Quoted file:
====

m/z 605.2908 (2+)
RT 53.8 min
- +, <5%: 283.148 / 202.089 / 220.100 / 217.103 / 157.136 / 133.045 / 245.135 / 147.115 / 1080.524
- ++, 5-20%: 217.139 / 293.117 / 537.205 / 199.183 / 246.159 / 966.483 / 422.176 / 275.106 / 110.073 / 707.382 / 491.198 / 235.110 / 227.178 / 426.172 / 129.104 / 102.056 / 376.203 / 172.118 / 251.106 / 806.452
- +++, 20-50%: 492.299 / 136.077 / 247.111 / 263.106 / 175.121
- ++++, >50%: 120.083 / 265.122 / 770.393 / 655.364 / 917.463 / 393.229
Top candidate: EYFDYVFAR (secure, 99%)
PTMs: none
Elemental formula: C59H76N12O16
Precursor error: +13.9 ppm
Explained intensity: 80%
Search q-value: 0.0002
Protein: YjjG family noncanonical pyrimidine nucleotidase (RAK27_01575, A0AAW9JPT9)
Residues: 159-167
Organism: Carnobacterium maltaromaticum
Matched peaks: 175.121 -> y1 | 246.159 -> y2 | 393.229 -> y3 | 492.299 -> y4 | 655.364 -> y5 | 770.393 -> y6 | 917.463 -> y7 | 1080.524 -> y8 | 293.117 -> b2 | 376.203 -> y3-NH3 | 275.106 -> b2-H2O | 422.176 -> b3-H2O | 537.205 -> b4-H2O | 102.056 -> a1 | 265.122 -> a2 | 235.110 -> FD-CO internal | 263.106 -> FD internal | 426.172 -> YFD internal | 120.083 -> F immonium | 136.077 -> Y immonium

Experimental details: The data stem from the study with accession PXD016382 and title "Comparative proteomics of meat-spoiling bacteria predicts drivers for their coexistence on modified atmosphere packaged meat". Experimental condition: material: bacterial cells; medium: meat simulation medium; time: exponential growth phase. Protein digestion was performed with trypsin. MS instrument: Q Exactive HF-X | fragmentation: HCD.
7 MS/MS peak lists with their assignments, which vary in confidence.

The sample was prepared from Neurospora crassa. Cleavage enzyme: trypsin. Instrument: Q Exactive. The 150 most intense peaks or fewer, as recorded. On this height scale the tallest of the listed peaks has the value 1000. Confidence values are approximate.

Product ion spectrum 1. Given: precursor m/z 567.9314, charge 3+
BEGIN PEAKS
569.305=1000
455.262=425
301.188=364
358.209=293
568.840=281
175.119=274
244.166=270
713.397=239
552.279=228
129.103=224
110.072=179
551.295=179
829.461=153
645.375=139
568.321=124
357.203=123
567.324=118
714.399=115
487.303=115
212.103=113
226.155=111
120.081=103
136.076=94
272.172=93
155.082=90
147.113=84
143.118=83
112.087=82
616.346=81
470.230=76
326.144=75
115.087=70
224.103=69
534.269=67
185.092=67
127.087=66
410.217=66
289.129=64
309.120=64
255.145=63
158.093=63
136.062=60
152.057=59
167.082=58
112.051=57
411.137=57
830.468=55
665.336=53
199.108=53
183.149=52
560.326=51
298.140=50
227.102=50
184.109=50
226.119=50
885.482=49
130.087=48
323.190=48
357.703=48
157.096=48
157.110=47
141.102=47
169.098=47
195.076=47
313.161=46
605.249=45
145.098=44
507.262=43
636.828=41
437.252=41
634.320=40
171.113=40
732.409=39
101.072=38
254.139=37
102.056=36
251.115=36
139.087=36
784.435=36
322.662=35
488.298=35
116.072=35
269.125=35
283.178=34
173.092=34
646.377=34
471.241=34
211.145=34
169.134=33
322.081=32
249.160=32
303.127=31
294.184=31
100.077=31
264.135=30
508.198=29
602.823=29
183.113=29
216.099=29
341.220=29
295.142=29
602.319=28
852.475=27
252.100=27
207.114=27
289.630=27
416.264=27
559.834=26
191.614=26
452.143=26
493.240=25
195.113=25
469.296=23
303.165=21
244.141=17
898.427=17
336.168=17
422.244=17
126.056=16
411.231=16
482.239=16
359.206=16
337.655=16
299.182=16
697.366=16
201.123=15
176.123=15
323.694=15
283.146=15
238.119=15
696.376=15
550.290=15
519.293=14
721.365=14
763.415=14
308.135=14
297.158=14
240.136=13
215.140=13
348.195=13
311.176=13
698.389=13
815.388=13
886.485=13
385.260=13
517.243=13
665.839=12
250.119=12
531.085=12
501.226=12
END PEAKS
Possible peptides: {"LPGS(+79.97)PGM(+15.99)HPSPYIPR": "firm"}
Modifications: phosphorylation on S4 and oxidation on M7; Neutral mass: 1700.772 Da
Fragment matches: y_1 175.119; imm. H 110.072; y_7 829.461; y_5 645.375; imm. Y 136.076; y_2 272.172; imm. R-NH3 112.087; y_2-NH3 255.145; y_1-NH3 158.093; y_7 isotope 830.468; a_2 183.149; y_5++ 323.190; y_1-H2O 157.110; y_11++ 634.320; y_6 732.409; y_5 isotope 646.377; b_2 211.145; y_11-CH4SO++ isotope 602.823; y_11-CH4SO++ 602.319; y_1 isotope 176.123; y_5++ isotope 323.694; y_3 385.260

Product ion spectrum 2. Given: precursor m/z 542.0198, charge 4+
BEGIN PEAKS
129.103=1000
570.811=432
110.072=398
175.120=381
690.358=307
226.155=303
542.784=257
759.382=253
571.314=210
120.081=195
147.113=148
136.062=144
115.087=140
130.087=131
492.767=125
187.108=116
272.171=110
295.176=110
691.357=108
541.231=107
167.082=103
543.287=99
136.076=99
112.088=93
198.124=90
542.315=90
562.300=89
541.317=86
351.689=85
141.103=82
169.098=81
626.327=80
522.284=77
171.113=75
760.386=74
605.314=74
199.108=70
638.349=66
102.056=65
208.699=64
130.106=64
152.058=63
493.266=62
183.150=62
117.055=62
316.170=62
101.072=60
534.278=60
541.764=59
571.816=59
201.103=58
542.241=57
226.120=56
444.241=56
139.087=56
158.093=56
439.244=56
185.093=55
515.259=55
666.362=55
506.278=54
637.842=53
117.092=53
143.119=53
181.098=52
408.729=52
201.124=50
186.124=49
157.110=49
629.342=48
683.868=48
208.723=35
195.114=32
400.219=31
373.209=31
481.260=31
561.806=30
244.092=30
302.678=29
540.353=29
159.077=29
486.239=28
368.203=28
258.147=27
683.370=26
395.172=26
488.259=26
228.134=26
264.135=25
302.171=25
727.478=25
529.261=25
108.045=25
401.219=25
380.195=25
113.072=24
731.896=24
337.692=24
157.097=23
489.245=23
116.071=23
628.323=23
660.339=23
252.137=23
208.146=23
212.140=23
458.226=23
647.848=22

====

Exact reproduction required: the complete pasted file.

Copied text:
m/z 605.2908 (2+)
RT 53.8 min
- +, <5%: 283.148 / 202.089 / 220.100 / 217.103 / 157.136 / 133.045 / 245.135 / 147.115 / 1080.524
- ++, 5-20%: 217.139 / 293.117 / 537.205 / 199.183 / 246.159 / 966.483 / 422.176 / 275.106 / 110.073 / 707.382 / 491.198 / 235.110 / 227.178 / 426.172 / 129.104 / 102.056 / 376.203 / 172.118 / 251.106 / 806.452
- +++, 20-50%: 492.299 / 136.077 / 247.111 / 263.106 / 175.121
- ++++, >50%: 120.083 / 265.122 / 770.393 / 655.364 / 917.463 / 393.229
Top candidate: EYFDYVFAR (secure, 99%)
PTMs: none
Elemental formula: C59H76N12O16
Precursor error: +13.9 ppm
Explained intensity: 80%
Search q-value: 0.0002
Protein: YjjG family noncanonical pyrimidine nucleotidase (RAK27_01575, A0AAW9JPT9)
Residues: 159-167
Organism: Carnobacterium maltaromaticum
Matched peaks: 175.121 -> y1 | 246.159 -> y2 | 393.229 -> y3 | 492.299 -> y4 | 655.364 -> y5 | 770.393 -> y6 | 917.463 -> y7 | 1080.524 -> y8 | 293.117 -> b2 | 376.203 -> y3-NH3 | 275.106 -> b2-H2O | 422.176 -> b3-H2O | 537.205 -> b4-H2O | 102.056 -> a1 | 265.122 -> a2 | 235.110 -> FD-CO internal | 263.106 -> FD internal | 426.172 -> YFD internal | 120.083 -> F immonium | 136.077 -> Y immonium

Experimental details: The data stem from the study with accession PXD016382 and title "Comparative proteomics of meat-spoiling bacteria predicts drivers for their coexistence on modified atmosphere packaged meat". Experimental condition: material: bacterial cells; medium: meat simulation medium; time: exponential growth phase. Protein digestion was performed with trypsin. MS instrument: Q Exactive HF-X | fragmentation: HCD.
7 MS/MS peak lists with their assignments, which vary in confidence.

The sample was prepared from Neurospora crassa. Cleavage enzyme: trypsin. Instrument: Q Exactive. The 150 most intense peaks or fewer, as recorded. On this height scale the tallest of the listed peaks has the value 1000. Confidence values are approximate.

Product ion spectrum 1. Given: precursor m/z 567.9314, charge 3+
BEGIN PEAKS
569.305=1000
455.262=425
301.188=364
358.209=293
568.840=281
175.119=274
244.166=270
713.397=239
552.279=228
129.103=224
110.072=179
551.295=179
829.461=153
645.375=139
568.321=124
357.203=123
567.324=118
714.399=115
487.303=115
212.103=113
226.155=111
120.081=103
136.076=94
272.172=93
155.082=90
147.113=84
143.118=83
112.087=82
616.346=81
470.230=76
326.144=75
115.087=70
224.103=69
534.269=67
185.092=67
127.087=66
410.217=66
289.129=64
309.120=64
255.145=63
158.093=63
136.062=60
152.057=59
167.082=58
112.051=57
411.137=57
830.468=55
665.336=53
199.108=53
183.149=52
560.326=51
298.140=50
227.102=50
184.109=50
226.119=50
885.482=49
130.087=48
323.190=48
357.703=48
157.096=48
157.110=47
141.102=47
169.098=47
195.076=47
313.161=46
605.249=45
145.098=44
507.262=43
636.828=41
437.252=41
634.320=40
171.113=40
732.409=39
101.072=38
254.139=37
102.056=36
251.115=36
139.087=36
784.435=36
322.662=35
488.298=35
116.072=35
269.125=35
283.178=34
173.092=34
646.377=34
471.241=34
211.145=34
169.134=33
322.081=32
249.160=32
303.127=31
294.184=31
100.077=31
264.135=30
508.198=29
602.823=29
183.113=29
216.099=29
341.220=29
295.142=29
602.319=28
852.475=27
252.100=27
207.114=27
289.630=27
416.264=27
559.834=26
191.614=26
452.143=26
493.240=25
195.113=25
469.296=23
303.165=21
244.141=17
898.427=17
336.168=17
422.244=17
126.056=16
411.231=16
482.239=16
359.206=16
337.655=16
299.182=16
697.366=16
201.123=15
176.123=15
323.694=15
283.146=15
238.119=15
696.376=15
550.290=15
519.293=14
721.365=14
763.415=14
308.135=14
297.158=14
240.136=13
215.140=13
348.195=13
311.176=13
698.389=13
815.388=13
886.485=13
385.260=13
517.243=13
665.839=12
250.119=12
531.085=12
501.226=12
END PEAKS
Possible peptides: {"LPGS(+79.97)PGM(+15.99)HPSPYIPR": "firm"}
Modifications: phosphorylation on S4 and oxidation on M7; Neutral mass: 1700.772 Da
Fragment matches: y_1 175.119; imm. H 110.072; y_7 829.461; y_5 645.375; imm. Y 136.076; y_2 272.172; imm. R-NH3 112.087; y_2-NH3 255.145; y_1-NH3 158.093; y_7 isotope 830.468; a_2 183.149; y_5++ 323.190; y_1-H2O 157.110; y_11++ 634.320; y_6 732.409; y_5 isotope 646.377; b_2 211.145; y_11-CH4SO++ isotope 602.823; y_11-CH4SO++ 602.319; y_1 isotope 176.123; y_5++ isotope 323.694; y_3 385.260

Product ion spectrum 2. Given: precursor m/z 542.0198, charge 4+
BEGIN PEAKS
129.103=1000
570.811=432
110.072=398
175.120=381
690.358=307
226.155=303
542.784=257
759.382=253
571.314=210
120.081=195
147.113=148
136.062=144
115.087=140
130.087=131
492.767=125
187.108=116
272.171=110
295.176=110
691.357=108
541.231=107
167.082=103
543.287=99
136.076=99
112.088=93
198.124=90
542.315=90
562.300=89
541.317=86
351.689=85
141.103=82
169.098=81
626.327=80
522.284=77
171.113=75
760.386=74
605.314=74
199.108=70
638.349=66
102.056=65
208.699=64
130.106=64
152.058=63
493.266=62
183.150=62
117.055=62
316.170=62
101.072=60
534.278=60
541.764=59
571.816=59
201.103=58
542.241=57
226.120=56
444.241=56
139.087=56
158.093=56
439.244=56
185.093=55
515.259=55
666.362=55
506.278=54
637.842=53
117.092=53
143.119=53
181.098=52
408.729=52
201.124=50
186.124=49
157.110=49
629.342=48
683.868=48
208.723=35
195.114=32
400.219=31
373.209=31
481.260=31
561.806=30
244.092=30
302.678=29
540.353=29
159.077=29
486.239=28
368.203=28
258.147=27
683.370=26
395.172=26
488.259=26
228.134=26
264.135=25
302.171=25
727.478=25
529.261=25
108.045=25
401.219=25
380.195=25
113.072=24
731.896=24
337.692=24
157.097=23
489.245=23
116.071=23
628.323=23
660.339=23
252.137=23
208.146=23
212.140=23
458.226=23
647.848=22